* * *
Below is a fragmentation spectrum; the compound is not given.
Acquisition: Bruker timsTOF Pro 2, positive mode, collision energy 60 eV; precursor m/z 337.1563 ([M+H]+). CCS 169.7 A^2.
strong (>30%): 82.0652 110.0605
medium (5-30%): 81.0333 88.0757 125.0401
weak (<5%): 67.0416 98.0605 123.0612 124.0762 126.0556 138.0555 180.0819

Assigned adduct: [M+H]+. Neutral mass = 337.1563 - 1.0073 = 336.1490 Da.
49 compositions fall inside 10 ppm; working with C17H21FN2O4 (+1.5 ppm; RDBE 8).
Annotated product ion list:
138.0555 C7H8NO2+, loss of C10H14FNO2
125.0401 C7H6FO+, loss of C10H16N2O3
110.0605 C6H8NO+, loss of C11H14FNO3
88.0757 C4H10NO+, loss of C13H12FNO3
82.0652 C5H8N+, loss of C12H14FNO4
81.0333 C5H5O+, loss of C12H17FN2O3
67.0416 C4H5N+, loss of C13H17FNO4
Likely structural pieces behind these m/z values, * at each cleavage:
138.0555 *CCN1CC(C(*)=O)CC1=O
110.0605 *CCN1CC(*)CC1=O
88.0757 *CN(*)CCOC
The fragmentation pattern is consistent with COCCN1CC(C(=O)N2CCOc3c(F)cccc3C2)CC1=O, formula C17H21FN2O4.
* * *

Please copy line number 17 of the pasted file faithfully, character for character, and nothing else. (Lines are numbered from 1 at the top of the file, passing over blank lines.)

138.0555 *CCN1CC(C(*)=O)CC1=O